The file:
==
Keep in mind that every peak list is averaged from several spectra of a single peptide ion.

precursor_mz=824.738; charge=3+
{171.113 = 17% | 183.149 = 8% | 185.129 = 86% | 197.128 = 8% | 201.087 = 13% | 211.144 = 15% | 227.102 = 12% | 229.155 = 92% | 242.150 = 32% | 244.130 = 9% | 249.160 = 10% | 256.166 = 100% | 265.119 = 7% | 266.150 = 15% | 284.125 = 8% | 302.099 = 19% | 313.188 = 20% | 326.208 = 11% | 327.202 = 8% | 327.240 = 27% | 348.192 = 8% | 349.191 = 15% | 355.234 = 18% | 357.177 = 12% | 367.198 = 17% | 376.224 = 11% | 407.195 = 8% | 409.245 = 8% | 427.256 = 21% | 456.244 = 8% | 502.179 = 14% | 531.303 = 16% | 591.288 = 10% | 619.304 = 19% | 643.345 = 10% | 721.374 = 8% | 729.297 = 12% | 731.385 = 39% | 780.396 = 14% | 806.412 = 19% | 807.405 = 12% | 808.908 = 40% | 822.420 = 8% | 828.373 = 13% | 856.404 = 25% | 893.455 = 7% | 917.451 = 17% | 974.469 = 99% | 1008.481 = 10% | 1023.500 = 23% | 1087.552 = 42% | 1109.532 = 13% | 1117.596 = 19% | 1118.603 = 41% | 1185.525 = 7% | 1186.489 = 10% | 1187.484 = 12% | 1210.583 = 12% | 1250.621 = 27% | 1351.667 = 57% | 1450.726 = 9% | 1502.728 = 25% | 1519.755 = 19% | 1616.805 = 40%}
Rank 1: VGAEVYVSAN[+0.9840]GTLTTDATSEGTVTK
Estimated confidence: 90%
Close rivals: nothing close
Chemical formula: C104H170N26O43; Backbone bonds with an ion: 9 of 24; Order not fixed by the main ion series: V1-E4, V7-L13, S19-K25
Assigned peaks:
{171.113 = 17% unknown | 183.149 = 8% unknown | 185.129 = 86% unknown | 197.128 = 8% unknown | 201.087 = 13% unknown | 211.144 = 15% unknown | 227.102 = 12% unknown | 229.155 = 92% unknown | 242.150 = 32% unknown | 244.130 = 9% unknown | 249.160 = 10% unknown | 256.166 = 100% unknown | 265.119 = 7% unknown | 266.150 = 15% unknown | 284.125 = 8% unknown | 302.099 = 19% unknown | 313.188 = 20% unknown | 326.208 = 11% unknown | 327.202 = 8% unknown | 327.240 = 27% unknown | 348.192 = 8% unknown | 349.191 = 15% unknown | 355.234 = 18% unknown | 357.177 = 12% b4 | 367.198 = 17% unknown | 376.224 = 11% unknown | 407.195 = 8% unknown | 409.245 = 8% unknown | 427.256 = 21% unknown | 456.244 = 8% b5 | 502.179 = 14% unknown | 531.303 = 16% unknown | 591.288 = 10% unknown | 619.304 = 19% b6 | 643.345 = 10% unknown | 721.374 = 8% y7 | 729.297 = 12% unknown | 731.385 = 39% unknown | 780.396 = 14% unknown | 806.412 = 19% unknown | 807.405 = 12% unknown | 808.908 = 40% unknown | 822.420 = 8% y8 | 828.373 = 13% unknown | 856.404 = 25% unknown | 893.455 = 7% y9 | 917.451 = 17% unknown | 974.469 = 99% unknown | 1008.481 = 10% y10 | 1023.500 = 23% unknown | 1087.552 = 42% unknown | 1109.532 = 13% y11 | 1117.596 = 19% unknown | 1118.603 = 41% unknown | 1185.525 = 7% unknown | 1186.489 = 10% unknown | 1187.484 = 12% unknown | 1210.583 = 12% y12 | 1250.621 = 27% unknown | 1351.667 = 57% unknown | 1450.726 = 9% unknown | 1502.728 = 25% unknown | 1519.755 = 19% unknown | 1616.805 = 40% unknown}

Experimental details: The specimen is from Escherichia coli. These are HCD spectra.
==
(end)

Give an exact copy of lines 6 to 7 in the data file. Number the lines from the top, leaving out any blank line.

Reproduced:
Close rivals: nothing close
Chemical formula: C104H170N26O43; Backbone bonds with an ion: 9 of 24; Order not fixed by the main ion series: V1-E4, V7-L13, S19-K25